• [0070]
    Processor 24 then determines the orbital track of the LEO satellite 12 that received the candidate message signals from the GPS positioning data transmitted from the satellite as part of the raw data stream. Based on the Doppler characteristics of the received message signals and their respective arrival times at LEO satellite 12, it is possible to determine if the reported positions correspond to an expected signal propagation time from the AIS transmitter to the LEO satellite 12 at each message signal arrival time. If the reported positions do not fall within a range of possible values given the LEO satellite 12 track, the candidate message signals are flagged as suspect. Suspect message signals may be discarded or, alternately, may be stored for further review by, e.g., law enforcement agencies.
  • [0071]
    Preferably, ground station 14 receives and stores raw data streams from a plurality of LEO satellites 12. In some embodiments, ground station 14 may be further equipped to receive additional AIS-related data from third parties over a communications link (not shown). For example, ground station 14 may receive AIS data from coastal stations over a network link. In other embodiments, ground station 14 may receive satellite tracking data from ground-based radar installations; the satellite tracking data may augment the telemetry data received from LEO satellites 12. Additional AIS signals received from other sources may be used by processor 24 to assist in extracting AIS message signals. As the FOV of most LEO satellites 12 is large, raw signal data contains many AIS message signal collisions. In order to extract AIS message signals 120 from the raw signal data, it is necessary to decollide the signals as outlined above.
  • [0072]
    Referring now to FIG. 5, shown therein is a diagram illustrating the data structure of an AIS message signal 120. The AIS message signal 120 includes a ramp-up field 122, a training sequence 124, a start flag field 126, and a message segment field 128 including a ship ID field 130, a longitude field 132, a latitude field 134 and several other fields 136. The AIS message signal 120 also includes a Frame Check Sequence (FCS) field 138, an end flag field 140 and a buffer field 142. The ramp-up field 122 usually coincides with the powering up of the transmitter of the AIS 18 of a given ship 16. The training sequence field 124 is included to allow the receiver of a conventional AIS 18 to perform carrier recovery. The training sequence field 124 and the start flag field 126 are predetermined AIS code sequences that are generally used by various embodiments described herein to process the digital input data to identify one or more candidate message signals. The message segment field 128 contains information relating to the ship 16 from which the AIS signal was sent, such as the ship ID 130 and the longitude 132 and the latitude 134 of the ship location.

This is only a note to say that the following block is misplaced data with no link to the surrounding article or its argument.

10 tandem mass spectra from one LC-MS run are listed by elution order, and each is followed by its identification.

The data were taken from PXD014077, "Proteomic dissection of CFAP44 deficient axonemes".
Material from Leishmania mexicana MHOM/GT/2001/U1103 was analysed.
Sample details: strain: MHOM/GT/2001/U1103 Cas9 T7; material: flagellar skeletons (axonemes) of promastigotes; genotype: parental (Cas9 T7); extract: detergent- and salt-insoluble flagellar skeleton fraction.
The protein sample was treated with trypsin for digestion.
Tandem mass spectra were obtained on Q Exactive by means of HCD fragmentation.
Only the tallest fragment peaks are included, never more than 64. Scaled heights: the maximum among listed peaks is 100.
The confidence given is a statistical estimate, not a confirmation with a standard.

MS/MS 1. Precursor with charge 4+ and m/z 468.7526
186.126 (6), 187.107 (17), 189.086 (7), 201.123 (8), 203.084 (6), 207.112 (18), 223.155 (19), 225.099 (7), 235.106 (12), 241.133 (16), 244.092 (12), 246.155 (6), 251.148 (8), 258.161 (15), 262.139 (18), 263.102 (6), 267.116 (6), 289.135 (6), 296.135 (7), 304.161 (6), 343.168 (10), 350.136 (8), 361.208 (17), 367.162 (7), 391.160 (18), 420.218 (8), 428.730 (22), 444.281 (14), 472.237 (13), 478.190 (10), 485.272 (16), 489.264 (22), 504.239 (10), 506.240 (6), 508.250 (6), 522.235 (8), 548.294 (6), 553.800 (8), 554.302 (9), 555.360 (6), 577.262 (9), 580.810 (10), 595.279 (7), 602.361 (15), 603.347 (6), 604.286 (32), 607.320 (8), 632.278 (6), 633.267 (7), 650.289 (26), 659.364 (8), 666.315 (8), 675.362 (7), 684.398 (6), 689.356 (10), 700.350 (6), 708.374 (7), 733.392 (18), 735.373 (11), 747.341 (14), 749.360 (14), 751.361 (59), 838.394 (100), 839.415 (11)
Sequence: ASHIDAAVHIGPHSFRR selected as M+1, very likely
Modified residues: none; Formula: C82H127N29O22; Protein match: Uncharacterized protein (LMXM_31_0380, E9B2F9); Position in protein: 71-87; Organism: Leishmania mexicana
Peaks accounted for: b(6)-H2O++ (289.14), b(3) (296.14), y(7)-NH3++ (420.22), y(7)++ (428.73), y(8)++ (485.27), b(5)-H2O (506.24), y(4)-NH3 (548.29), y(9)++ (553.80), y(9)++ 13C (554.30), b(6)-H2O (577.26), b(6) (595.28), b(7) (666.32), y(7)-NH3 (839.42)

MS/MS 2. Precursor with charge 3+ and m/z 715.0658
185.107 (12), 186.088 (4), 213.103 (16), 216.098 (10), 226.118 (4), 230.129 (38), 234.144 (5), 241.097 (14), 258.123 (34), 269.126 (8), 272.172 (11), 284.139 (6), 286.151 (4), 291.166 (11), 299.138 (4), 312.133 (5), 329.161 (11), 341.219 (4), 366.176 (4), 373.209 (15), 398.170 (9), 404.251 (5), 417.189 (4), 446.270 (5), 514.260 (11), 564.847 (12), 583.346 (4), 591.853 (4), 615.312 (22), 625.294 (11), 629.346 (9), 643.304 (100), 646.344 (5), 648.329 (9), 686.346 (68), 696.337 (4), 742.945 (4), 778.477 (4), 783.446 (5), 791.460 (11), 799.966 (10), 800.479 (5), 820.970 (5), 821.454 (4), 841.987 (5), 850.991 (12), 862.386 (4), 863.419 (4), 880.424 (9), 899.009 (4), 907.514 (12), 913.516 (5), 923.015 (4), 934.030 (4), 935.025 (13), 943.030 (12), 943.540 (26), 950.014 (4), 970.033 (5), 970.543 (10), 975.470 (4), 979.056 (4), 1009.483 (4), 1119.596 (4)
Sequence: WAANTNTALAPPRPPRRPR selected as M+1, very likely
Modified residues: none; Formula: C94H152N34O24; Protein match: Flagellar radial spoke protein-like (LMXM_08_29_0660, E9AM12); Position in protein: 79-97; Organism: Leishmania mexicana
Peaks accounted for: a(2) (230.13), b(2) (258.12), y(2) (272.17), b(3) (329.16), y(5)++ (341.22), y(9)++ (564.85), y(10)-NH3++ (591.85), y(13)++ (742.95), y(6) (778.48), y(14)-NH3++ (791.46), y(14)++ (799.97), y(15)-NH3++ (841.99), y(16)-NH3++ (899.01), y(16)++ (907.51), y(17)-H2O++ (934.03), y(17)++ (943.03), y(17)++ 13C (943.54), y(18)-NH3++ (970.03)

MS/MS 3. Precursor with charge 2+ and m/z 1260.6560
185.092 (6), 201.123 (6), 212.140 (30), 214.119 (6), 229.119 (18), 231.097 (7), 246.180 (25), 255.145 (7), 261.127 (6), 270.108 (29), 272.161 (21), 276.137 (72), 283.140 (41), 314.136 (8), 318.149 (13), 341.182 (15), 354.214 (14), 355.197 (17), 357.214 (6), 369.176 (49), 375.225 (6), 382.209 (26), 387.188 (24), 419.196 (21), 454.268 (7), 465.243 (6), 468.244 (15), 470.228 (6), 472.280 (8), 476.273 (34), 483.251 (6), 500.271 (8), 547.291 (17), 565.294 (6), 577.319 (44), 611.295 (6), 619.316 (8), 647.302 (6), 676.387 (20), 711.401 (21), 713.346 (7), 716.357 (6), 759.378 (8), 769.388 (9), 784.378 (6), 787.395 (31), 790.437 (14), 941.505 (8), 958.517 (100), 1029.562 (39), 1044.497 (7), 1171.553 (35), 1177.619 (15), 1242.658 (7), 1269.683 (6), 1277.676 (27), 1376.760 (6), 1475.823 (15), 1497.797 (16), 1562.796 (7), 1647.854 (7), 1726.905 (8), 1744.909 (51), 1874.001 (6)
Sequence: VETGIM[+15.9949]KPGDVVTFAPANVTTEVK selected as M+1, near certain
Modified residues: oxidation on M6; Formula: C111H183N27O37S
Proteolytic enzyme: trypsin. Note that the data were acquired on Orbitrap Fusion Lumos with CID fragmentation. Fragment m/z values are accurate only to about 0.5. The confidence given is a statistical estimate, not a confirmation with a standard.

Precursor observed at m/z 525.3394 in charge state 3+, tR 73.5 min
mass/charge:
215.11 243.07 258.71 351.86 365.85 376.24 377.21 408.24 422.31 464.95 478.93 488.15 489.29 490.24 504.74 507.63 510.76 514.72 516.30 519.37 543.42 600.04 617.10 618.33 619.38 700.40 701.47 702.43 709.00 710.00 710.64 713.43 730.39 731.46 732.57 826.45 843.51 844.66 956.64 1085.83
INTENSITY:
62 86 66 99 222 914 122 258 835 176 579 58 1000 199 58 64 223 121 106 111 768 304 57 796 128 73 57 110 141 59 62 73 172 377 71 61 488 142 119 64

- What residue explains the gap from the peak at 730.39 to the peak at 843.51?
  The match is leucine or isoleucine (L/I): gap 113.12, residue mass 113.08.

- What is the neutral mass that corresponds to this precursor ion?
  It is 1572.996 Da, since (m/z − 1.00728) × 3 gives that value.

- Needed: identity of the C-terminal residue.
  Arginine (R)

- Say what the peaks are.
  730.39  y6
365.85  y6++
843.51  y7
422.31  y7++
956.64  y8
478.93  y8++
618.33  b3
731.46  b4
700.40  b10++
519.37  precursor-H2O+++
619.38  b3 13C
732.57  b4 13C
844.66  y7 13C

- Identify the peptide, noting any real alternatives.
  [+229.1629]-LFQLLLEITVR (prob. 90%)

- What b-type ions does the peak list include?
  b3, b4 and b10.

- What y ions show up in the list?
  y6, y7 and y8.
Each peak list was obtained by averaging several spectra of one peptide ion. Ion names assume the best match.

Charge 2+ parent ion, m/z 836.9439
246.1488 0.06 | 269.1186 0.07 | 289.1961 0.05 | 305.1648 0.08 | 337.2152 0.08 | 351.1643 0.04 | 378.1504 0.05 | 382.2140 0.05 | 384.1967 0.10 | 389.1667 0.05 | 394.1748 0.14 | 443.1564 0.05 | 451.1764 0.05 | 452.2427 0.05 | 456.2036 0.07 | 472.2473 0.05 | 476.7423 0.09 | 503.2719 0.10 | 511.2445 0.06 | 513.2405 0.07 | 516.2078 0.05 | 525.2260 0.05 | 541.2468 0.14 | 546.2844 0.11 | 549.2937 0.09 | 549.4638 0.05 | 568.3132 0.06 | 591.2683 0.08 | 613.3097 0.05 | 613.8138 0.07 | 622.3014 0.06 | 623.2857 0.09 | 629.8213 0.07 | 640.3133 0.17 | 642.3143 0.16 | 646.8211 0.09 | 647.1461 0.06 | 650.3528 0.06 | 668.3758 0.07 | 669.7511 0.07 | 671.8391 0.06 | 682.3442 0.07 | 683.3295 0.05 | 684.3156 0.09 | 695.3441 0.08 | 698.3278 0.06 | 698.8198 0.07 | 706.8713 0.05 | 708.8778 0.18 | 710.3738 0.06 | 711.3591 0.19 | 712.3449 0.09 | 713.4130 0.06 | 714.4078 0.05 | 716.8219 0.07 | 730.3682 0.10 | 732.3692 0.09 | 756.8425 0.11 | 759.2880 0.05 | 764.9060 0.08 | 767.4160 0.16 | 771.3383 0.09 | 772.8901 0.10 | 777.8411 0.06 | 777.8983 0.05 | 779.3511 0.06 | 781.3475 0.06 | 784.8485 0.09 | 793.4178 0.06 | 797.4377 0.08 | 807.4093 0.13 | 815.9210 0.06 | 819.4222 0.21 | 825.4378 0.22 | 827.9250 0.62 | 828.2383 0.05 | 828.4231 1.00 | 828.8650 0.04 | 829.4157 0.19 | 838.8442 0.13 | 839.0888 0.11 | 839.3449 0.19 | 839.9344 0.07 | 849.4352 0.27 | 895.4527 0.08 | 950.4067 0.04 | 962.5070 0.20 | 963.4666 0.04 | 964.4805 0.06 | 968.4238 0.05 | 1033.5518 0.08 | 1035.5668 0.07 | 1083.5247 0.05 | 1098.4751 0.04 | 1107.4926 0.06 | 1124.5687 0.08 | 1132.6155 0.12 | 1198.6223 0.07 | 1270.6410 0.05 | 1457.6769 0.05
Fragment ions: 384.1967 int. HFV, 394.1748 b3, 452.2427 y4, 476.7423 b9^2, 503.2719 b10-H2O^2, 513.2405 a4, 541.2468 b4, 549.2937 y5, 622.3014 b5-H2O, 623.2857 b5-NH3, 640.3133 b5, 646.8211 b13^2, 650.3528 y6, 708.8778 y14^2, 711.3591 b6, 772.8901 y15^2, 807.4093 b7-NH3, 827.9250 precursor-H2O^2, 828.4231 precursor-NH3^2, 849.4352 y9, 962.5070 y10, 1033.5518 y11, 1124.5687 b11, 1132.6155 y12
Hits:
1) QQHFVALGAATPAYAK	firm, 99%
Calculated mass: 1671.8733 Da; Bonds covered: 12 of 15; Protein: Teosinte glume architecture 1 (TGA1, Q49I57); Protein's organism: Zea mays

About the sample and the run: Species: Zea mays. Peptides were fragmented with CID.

• [0073]
    The other fields 136 also include information related to the ship including the navigation status, rate of turn, true heading, etc. as well as other information such as a time stamp indicating when the information was obtained. The frame check sequence field 138 is used for error detection, and can be used to determine whether any AIS message signal data is lost or altered during transmission. The end flag field 140 is another predetermined AIS code sequence that may be employed during decoding as will be explained in further detail below. The buffer field 142 may change in length, so that even if bit stuffing is required the overall AIS message signal length remains constant.
  • [0074]
    In some embodiments, the raw data streams are processed by relying on the fact that the AIS message signals contain predetermined code sequences such as the training sequence and start flag fields 124 and 126 and the end flag field 140. Other fixed known code sequences may also exist within the AIS message signal that can also be used, but for simplicity, processor 24 may use at least the data in the training sequence field 124, i.e. in some case predefined signals are based on the training sequence field 124, while in other cases the predefined signals are based on both the training sequence and start flag fields 124 and 126 (i.e. a combination of the training sequence and the start flag sequence). In other cases, a portion of the message segment may also be used since the first byte of the message segment 128 is also reasonably predictable.